If a state is manifestly failing to protect its populations, the international community must be prepared to take appropriate collective action, in a timely and decisive manner and in accordance with the UN Charter.

R2P’s applicability to Occupied Kashmir

There is a difference in opinion presented by International Law experts over the applicability of R2P in occupied territories or the conflicts categorised as International Armed Conflict. According to them, the applicability of the doctrine is available to intra-state conflicts.

While discussing the conflict situation in Palestine’s Gaza, Megan Schmidt, Senior Program Officer at the International Coalition for the Responsibility to Protect (ICRtoP), explains that “the question of Gaza’s standing as either an occupied or independent entity” is “central to understanding R2P’s applicability in this present crisis”. Schmidt further argues that, should one consider that Israel’s unilateral disengagement from Gaza in 2005 ended its occupation of the territory, and that the conflict opposing Israel to the Palestinians from Gaza is of international nature, “R2P would not be applicable for the protection of civilians across borders in the crisis.” In such a case, International Humanitarian Law (IHL) would be the only body of law applicable. This is strange argument, she adds.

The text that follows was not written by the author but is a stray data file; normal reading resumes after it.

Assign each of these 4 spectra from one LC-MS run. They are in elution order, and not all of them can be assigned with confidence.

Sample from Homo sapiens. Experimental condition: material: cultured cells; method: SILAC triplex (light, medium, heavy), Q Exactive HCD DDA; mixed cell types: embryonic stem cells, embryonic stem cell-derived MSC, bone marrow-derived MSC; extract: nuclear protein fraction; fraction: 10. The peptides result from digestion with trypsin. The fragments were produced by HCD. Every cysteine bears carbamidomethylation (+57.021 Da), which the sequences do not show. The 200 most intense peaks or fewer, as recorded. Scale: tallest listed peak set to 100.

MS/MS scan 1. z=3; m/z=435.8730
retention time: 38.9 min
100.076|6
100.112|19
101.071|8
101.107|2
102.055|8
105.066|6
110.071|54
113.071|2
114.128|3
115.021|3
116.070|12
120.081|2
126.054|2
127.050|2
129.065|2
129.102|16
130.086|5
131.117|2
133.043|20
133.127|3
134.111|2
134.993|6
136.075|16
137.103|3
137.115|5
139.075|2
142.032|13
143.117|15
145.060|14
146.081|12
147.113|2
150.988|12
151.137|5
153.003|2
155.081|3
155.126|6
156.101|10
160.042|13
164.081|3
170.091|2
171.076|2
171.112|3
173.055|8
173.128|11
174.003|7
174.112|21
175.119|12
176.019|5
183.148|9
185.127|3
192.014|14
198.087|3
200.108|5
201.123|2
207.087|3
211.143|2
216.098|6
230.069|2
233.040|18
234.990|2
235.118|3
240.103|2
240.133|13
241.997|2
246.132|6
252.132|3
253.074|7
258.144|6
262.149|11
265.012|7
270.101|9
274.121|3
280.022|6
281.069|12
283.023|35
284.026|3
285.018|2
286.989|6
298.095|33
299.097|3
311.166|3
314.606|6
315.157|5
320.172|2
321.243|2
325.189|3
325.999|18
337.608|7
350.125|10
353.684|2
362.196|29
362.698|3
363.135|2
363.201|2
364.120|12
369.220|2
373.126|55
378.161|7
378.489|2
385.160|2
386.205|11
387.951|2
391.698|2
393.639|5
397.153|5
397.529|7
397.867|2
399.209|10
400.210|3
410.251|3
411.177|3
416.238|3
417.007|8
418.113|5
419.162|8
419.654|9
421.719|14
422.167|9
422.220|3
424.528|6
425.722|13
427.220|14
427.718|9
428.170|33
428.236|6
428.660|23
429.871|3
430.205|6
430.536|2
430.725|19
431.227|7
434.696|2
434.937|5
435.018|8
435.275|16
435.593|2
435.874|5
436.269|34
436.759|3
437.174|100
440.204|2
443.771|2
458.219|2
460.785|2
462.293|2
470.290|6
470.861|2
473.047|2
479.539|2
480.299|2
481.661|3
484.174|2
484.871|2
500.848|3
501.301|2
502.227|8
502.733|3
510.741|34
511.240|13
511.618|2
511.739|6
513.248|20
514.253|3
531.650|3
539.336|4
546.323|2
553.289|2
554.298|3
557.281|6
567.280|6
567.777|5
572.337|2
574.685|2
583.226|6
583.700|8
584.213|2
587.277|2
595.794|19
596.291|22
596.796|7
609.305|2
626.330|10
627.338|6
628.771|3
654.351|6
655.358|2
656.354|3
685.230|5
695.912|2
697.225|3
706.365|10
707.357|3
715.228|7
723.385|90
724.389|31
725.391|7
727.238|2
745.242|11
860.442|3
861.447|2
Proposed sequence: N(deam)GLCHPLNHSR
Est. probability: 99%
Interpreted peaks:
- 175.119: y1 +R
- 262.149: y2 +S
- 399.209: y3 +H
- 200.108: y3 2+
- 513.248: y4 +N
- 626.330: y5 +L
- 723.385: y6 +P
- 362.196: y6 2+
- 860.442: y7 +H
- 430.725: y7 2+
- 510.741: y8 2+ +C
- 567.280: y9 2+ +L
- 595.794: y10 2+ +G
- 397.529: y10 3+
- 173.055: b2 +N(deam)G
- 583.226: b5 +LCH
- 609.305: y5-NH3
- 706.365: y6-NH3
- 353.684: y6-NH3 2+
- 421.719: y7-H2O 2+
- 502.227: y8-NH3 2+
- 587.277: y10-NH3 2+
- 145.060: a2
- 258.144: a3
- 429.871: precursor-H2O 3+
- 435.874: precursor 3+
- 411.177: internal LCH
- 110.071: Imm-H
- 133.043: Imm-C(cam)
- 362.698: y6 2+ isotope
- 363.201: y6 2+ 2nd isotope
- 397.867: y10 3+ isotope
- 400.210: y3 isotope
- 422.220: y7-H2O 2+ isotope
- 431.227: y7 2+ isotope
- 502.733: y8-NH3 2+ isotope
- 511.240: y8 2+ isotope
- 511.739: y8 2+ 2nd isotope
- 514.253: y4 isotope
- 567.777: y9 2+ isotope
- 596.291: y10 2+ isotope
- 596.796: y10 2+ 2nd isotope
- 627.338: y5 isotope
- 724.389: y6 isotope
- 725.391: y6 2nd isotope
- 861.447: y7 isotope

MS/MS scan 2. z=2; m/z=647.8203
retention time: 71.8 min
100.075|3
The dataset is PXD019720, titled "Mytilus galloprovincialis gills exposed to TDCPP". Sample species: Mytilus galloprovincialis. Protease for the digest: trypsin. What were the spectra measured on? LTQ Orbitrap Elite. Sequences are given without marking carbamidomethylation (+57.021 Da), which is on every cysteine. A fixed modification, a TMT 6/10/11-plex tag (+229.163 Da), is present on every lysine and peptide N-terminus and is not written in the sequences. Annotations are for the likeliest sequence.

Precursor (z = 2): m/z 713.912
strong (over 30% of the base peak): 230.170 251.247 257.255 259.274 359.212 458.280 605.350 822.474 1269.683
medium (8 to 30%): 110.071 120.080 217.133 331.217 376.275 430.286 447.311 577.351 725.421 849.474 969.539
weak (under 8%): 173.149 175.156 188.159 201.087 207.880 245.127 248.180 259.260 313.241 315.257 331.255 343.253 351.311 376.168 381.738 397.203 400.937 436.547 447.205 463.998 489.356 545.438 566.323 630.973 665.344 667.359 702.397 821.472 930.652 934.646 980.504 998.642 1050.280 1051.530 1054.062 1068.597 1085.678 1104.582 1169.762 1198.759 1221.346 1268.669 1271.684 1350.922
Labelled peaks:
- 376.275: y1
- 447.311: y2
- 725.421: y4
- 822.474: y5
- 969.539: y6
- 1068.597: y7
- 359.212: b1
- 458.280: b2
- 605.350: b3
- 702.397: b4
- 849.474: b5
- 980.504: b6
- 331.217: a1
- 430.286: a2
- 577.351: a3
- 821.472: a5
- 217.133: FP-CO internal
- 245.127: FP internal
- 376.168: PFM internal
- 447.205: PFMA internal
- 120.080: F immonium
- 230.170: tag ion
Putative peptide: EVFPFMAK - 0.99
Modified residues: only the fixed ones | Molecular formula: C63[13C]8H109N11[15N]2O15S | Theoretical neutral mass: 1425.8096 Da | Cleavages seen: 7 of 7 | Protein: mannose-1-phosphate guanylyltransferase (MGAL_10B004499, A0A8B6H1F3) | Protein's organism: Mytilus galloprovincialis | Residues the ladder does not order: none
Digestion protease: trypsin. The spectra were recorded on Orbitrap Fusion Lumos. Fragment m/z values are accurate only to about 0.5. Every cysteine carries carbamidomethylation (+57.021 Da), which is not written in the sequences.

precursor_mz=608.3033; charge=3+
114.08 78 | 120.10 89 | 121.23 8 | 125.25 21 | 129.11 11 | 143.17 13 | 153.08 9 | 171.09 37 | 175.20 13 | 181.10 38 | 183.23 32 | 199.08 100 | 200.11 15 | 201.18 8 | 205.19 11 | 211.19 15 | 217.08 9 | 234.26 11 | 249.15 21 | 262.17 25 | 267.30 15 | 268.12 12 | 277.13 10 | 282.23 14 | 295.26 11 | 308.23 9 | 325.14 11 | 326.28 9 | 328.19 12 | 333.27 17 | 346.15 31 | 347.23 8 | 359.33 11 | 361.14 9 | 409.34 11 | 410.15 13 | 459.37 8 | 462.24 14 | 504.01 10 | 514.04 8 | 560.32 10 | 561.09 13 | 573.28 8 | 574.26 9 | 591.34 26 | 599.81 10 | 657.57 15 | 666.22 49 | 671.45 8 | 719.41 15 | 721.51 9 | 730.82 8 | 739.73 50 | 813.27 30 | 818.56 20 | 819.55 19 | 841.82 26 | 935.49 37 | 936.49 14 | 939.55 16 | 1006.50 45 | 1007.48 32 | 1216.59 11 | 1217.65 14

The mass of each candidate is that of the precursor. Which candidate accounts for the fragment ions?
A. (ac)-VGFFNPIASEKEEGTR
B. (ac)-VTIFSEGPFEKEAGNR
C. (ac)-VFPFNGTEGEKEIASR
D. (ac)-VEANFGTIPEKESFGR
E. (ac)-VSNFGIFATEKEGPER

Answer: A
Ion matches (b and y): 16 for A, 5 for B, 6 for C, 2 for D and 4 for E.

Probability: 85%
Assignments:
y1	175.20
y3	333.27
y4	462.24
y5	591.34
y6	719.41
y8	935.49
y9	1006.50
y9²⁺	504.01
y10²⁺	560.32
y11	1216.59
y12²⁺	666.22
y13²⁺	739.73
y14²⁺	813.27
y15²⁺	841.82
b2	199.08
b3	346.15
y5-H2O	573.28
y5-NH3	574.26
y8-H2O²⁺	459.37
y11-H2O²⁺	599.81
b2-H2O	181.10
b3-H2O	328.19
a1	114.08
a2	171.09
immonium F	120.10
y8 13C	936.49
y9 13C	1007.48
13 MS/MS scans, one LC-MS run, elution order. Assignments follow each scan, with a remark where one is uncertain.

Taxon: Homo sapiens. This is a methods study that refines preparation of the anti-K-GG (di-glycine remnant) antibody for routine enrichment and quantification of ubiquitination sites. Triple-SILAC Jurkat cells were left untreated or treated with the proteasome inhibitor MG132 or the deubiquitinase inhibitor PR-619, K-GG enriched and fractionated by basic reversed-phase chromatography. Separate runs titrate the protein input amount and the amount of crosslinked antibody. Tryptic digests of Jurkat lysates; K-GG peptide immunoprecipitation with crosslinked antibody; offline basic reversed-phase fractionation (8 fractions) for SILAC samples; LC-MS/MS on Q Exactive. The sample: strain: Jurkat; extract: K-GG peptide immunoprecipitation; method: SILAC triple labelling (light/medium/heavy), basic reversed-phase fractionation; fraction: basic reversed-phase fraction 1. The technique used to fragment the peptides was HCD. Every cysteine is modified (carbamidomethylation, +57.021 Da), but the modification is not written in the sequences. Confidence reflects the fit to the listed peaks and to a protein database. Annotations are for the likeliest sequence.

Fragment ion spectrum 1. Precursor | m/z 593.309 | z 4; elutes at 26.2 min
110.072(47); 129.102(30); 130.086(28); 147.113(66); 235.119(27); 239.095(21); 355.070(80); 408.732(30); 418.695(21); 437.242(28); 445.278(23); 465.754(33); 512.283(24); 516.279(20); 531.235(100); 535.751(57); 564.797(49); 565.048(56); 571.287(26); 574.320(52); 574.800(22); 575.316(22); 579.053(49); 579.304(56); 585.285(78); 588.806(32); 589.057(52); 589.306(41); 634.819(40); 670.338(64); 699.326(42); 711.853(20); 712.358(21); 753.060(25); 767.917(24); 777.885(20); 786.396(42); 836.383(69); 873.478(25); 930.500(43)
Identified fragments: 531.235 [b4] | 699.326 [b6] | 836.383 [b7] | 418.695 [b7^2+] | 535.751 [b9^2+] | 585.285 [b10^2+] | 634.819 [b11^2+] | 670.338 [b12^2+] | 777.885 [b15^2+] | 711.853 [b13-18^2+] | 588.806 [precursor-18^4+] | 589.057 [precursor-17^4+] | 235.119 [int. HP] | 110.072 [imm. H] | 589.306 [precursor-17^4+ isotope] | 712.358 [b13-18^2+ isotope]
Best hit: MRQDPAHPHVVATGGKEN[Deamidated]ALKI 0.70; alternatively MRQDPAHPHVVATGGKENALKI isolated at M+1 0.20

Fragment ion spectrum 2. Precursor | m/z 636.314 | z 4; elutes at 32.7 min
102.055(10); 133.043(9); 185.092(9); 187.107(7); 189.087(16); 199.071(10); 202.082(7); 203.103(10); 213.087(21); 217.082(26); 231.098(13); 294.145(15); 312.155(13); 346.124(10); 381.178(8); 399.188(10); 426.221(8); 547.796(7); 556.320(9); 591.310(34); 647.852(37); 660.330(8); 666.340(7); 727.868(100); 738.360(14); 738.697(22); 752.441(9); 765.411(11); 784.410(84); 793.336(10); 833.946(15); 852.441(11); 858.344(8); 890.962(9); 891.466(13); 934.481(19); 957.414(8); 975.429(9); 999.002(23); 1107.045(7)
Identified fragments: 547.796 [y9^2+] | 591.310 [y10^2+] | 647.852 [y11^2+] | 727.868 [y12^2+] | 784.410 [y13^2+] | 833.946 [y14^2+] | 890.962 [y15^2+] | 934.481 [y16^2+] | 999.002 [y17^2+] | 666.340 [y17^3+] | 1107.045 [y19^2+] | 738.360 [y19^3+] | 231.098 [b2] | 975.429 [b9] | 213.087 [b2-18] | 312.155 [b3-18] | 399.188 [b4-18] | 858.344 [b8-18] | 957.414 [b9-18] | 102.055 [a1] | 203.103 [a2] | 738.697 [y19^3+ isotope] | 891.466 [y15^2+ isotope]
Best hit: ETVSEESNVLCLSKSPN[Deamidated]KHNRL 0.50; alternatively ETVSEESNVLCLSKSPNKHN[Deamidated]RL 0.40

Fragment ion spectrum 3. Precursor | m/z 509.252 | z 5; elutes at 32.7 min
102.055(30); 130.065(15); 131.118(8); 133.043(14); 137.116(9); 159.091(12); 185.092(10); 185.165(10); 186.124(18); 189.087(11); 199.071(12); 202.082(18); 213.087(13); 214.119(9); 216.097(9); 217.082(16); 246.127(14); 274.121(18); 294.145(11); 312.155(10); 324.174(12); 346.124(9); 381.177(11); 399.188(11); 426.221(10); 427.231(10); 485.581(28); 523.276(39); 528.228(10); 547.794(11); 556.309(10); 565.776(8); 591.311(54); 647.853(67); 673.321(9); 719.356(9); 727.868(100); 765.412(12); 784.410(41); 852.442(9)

Firstly, one should recall that far from being disconnected from IHL and existing International Law, the R2P doctrine essentially reinforces already existing norms. While war crimes are violations of IHL, they are also Atrocity Crimes covered by R2P. The same is the case pursuant to Crime of genocide: genocide does not only come within the ambit of Mass Atrocity Crimes invoking R2P, it is also prohibited by the, Genocide Convention 1948 and is widely considered to have attained ‘Jus Cogen’ norm under International law – the equivalent of “super” norms of customary international law that do not allow for any derogation. Besides the contention of R2P being inapplicable, given the international character of the conflict, sounds bit confusion. While recalling the concept of R2P it was born out of a concern to better protect populations against the heinous crimes, even if committed within the borders of a country. Does the argument international conflict mean that genocide, war crimes, ethnic cleansing, or crimes against humanity do not trigger R2P when occurring during a conflict that might be categorized as “international”? Only absurdity can rely on such arguments.